Register—The Secret to Good Writing!
Updated: Dec 18, 2020
Register is more important than tone or diction, and it's not talked about enough in English classes! (By the way, this is closely related to my post on the Two Yous!)
A common mistake
I see many students and young professionals write college admissions essays and cover letters that read like this:
In my youth, I encountered numerous opportunities to profligate my conceptions of morality with my cohorts.
Most people understand immediately that this is "too fancy," but what does that really mean? You might have questions like:
Don't you want to be fancy to impress the admissions officers?
What makes this version "too" fancy?
How fancy can you be?
The answer comes from register!
Register, simply speaking, is the context of your piece.
The simplest way to break down register is high (formal) vs. low (informal). But for us, it will actually be more helpful to think about written vs. spoken.
A school essay is 100% on the written side: you can't use slang or first person.
However, the admissions essay should be in a conversational register. Your essay has to feel like something you would say out loud—albeit in an articulate and stylish way.
I always recommend reading your admissions essay out loud to see if you feel comfortable speaking the way you wrote.
Let's fix that first example!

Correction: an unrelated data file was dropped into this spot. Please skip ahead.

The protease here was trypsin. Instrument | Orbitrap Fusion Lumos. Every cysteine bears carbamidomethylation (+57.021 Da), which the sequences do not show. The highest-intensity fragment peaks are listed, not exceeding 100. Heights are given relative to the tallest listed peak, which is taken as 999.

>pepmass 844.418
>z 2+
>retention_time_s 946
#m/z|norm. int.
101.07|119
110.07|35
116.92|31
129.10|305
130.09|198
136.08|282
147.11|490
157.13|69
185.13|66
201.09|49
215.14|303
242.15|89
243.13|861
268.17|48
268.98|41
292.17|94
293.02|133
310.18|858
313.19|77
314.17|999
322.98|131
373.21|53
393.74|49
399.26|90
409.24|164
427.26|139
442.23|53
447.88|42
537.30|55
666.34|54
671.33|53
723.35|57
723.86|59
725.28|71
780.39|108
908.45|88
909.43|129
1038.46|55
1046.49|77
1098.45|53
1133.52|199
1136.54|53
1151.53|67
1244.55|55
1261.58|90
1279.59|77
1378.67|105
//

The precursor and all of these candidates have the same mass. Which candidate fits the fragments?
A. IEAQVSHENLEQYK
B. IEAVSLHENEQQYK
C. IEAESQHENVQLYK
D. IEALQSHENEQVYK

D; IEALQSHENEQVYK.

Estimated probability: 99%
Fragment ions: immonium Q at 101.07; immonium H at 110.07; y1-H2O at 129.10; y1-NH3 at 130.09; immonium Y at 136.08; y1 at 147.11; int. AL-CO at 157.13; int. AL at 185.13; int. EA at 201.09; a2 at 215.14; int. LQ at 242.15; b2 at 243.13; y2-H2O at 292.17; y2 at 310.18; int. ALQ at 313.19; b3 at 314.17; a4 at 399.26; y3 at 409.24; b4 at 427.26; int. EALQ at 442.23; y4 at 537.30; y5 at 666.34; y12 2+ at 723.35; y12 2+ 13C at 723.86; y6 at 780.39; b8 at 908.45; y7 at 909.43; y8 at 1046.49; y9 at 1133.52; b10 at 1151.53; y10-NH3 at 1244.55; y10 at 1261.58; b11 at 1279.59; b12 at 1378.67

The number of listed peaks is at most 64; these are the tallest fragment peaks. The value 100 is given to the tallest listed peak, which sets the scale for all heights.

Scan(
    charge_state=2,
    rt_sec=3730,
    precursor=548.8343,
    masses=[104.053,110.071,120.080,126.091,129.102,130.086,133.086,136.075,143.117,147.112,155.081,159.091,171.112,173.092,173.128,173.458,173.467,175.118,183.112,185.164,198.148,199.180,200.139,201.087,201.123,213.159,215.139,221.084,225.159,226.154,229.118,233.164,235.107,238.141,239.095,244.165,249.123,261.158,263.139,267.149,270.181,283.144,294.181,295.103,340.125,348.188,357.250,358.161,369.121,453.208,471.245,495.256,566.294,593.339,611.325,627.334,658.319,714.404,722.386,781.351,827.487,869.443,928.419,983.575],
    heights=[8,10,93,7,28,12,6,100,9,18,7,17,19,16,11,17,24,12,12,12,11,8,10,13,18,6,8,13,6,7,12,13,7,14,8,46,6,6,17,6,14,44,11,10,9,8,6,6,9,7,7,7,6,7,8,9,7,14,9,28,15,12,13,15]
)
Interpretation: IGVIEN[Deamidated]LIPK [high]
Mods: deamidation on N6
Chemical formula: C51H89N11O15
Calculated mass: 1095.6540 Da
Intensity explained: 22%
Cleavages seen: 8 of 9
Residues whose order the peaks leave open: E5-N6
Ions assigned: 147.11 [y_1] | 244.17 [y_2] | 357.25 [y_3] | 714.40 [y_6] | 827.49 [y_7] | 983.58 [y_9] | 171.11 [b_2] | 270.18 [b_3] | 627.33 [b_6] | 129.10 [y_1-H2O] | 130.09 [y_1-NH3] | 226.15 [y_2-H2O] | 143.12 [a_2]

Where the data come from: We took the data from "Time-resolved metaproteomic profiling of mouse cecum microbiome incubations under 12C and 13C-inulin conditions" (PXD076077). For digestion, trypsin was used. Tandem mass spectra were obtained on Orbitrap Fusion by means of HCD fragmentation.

When I was younger, I came across many opportunities to discuss my perspective on morality with my peers.
This version still uses formal vocabulary, but in a way that feels more natural to say out loud:
"came across" is a colloquialism
"peers" is a more natural choice than either "cohorts" or "pals"
"perspective" is softer than "conceptions" because it emphasizes that this is your opinion (this is called qualifying, or showing that the information isn't 100% certain)
Profligate is altogether inappropriate for any spoken context.
There are many types of registers: conversational, oratory (speech giving), academic (school), formal, informal, ironic, technical, heroic, mock-heroic, romantic, etc. Even something like sports commentary or a food show on YouTube has its own unique register!
Virginia Woolf's A Room of One's Own is a fantastic (and very funny) essay that is written in a conversational register: it feels like she is talking to us—and just happens to be an amazing speaker.
Finally, the Wikipedia article on register is informative if you want more information.